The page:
Paracord and Duct Tape Keeper - **added 6/5/2016** -currently contains approx 70 ft of 550 paracord, 40 feet of duct tape, and 50 yards of 150 lb test nylon cord.
Paracord Fid- **added 6/5/2016** - Handy for getting the paracord woven into tight places.

No Longer in the bag:

1 Folding E-tool - as predicted this did not stay, I put it in mostly because the day before I started assembling this bag my girlfriend was looking for a small shovel while doing some yardwork

Step 4: Front Pocket

By far this pocket sees the most traffic.


1 mini USB cable and wall adapter - can use a USB port or plug into the wall

2 micro USB charger cords - 1 cord uses a USB port or a wall outlet (with the adapter)the other plugs into a wall only

Pocket Ref - if you can't look it up in here, you don't need to know it

1 rocket copter - a fun toy for day or night. It can also double as a reusable flare in a pinch

1 lined paper notepad - great for taking notes, leaving a message, or replacing that absentee note for your kid that you left on the counter

10 business cards

1 solar charger and device adapters - for when you are watching your power percentage slowly sink into single digits, and no outlets anywhere nearby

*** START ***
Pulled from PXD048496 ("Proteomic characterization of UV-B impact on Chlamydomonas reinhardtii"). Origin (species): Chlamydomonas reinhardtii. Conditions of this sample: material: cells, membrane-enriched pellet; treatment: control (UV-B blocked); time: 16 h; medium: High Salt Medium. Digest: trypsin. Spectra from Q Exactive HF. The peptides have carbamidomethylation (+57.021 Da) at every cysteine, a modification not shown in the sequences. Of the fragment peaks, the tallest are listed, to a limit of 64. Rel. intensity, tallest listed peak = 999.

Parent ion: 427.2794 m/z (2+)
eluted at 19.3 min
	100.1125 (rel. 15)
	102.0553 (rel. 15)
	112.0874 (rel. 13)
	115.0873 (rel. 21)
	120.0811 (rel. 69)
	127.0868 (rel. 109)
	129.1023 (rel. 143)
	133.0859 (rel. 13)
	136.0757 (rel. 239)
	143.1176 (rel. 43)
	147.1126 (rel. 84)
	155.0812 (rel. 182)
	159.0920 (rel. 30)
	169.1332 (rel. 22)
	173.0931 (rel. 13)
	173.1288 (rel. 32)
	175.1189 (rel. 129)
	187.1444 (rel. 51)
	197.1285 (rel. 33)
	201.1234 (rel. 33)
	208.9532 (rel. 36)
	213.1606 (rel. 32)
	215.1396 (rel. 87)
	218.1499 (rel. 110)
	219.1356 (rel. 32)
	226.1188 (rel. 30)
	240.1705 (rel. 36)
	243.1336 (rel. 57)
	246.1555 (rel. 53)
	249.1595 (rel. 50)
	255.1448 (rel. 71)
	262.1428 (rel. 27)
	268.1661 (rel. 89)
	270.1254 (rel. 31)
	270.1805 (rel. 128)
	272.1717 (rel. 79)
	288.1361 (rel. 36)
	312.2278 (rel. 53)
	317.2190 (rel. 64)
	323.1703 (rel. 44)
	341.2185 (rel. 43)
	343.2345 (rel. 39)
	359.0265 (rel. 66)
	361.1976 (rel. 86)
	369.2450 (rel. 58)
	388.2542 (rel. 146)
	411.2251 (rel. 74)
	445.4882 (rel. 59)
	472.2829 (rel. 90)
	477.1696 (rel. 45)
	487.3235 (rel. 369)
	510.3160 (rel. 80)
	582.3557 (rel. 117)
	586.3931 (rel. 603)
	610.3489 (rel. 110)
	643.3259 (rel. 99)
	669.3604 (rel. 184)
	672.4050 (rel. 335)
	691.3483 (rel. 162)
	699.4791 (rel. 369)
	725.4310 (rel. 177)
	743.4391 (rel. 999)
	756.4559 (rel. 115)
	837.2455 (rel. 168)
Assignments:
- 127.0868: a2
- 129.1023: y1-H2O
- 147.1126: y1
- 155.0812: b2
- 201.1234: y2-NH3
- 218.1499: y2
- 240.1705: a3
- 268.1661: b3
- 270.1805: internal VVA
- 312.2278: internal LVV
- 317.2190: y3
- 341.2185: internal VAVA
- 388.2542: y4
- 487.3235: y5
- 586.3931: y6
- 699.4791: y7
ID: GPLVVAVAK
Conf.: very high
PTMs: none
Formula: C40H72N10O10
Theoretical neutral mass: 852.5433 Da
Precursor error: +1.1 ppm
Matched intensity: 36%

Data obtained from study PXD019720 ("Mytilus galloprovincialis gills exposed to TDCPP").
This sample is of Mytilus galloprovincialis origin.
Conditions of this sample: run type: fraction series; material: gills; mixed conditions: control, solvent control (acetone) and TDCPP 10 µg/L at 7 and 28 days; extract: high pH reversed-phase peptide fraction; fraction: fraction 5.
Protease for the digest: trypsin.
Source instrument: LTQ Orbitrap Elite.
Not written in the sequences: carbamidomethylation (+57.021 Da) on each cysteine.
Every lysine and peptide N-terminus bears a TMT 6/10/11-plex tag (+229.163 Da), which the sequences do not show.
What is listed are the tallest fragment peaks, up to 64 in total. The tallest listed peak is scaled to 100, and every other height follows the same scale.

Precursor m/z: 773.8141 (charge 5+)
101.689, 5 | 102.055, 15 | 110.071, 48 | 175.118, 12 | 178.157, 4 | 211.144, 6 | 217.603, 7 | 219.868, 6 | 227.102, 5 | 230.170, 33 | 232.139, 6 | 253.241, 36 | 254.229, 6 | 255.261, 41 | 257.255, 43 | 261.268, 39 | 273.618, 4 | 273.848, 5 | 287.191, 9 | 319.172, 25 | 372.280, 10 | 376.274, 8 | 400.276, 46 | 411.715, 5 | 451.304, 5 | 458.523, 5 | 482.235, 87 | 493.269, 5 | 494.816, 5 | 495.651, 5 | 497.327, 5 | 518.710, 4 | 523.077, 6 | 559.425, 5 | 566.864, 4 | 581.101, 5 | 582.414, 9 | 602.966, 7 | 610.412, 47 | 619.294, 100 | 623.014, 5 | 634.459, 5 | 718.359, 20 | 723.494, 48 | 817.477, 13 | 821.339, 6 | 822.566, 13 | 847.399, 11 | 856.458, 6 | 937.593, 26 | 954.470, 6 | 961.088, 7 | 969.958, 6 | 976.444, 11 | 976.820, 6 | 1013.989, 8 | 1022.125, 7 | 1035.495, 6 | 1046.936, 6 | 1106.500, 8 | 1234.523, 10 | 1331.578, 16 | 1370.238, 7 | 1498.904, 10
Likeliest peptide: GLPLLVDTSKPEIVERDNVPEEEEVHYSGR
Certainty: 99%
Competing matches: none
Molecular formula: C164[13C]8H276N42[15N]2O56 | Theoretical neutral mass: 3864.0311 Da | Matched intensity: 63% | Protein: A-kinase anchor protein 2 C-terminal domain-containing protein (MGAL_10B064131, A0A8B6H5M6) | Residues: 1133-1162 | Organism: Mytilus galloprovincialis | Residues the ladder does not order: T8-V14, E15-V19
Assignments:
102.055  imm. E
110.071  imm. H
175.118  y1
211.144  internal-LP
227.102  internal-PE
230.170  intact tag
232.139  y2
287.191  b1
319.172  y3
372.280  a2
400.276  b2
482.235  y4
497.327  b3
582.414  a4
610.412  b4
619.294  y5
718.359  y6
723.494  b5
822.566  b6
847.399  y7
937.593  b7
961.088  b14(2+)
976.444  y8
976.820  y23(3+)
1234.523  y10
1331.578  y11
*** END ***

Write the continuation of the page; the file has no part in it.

1 life gear flashlight / glow stick - great to use while walking after dark

1 whistle - if you need to attract attention, you can blow a whistle louder and longer than you can shout

1 chapstick - chapped lips are no fun

2 ball point pens - Aside from the charger cords, the writing implements in the bag are probably the most often used items

1 sharpie marker - for when a pen or pencil just won't get the job done

2 pencils

1 lint brush - it never hurts to look your best

1 pack post it notes - great for quick notes or temporarily labeling thing

1 pocket knife

1 deck playing cards

1 compass

I realize a lot of these things may seem redundant considering the depth and scope of apps available on smartphones theses days: compass, notepad and writing instruments, pocket ref, flashlight, etc.

What happens if you can't get a signal because of terrain or structural interference?

What if your battery takes a dirt nap, or even worse .. you drop your phone in the toilet?

Savage smartphone eating weasels attack your pockets .. what?! .. don't look at me like that could happen.

It is nice to have another way to get the information you need.

Two is one, One is none.

Step 5: Mesh Side Pockets

Left side pocket


Collapsible water bottle - Can be used on it's own or with the sawyer mini filter


LED flashlight

Right side pocket


Steel water bottle

6/0 fishing hook - great for retrieving dropped items .. like keys dropped into a storm drain

2 small rare earth magnets - for when the hook won't work .. better hope what you are after is ferrous

ball point pen

Step 6: Other Features

The front pocket of the bag has daisy chain loops for storing additional items. Currently the only thing I have there is a USB rechargeable flashlight and a spare hair tie

The shoulder straps also have daisy chain loops but I have not used those for anything yet.